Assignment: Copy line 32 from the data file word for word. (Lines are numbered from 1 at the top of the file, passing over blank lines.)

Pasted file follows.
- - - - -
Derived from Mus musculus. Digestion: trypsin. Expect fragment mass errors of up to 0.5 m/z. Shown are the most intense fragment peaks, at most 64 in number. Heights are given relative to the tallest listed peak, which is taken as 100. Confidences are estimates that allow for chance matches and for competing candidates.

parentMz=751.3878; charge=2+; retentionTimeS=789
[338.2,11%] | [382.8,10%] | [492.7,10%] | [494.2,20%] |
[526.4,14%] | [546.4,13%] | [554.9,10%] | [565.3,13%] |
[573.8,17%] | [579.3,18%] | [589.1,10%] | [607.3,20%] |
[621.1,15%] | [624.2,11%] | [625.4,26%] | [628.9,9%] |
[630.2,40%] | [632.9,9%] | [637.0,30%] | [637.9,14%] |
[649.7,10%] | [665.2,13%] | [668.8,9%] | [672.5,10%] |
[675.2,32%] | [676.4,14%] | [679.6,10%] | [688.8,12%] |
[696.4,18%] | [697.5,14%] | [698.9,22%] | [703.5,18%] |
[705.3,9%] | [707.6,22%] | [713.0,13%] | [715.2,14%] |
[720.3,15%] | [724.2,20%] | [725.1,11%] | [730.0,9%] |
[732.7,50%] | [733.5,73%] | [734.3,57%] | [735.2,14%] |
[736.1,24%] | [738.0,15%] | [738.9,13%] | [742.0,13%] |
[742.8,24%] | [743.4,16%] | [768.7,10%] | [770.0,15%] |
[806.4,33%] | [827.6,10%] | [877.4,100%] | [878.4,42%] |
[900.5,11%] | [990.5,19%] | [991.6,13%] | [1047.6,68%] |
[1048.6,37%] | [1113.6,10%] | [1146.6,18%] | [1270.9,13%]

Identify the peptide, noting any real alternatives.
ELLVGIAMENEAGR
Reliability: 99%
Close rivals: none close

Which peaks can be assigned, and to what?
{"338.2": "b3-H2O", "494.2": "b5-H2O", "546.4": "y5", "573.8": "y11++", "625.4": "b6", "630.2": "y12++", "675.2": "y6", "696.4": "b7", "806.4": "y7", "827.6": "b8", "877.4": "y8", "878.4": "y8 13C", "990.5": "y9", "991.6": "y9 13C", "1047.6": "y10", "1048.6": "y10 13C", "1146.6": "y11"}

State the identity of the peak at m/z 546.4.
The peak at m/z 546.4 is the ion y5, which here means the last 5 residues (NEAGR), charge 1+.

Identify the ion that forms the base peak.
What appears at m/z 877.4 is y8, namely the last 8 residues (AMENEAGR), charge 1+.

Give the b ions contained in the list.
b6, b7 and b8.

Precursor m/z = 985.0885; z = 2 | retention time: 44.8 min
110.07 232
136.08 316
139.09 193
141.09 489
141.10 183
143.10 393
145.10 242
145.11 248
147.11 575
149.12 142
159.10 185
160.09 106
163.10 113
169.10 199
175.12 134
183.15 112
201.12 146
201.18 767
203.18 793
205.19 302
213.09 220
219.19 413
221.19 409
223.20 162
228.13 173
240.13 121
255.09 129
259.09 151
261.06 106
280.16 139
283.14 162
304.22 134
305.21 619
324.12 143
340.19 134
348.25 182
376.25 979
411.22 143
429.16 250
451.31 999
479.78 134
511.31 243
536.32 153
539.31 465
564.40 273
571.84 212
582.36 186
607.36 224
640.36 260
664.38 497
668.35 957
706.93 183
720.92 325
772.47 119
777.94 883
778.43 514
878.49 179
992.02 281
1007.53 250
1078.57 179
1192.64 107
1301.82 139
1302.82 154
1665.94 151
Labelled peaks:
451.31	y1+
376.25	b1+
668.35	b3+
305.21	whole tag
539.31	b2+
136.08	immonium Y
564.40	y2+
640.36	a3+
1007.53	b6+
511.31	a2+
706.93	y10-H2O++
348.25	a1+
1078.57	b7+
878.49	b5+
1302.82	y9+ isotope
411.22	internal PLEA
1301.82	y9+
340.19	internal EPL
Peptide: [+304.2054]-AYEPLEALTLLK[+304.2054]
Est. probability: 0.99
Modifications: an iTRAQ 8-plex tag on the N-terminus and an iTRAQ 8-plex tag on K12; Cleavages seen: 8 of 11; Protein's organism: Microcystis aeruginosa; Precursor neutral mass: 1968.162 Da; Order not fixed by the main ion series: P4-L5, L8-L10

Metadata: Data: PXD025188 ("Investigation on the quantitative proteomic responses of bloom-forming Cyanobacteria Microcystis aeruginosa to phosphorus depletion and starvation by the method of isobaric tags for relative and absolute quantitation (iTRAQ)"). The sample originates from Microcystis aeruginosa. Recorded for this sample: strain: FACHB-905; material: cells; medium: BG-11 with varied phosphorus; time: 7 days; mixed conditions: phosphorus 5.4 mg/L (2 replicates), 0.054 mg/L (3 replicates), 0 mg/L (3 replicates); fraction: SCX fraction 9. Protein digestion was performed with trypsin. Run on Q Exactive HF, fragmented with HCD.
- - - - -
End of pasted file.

110.07 232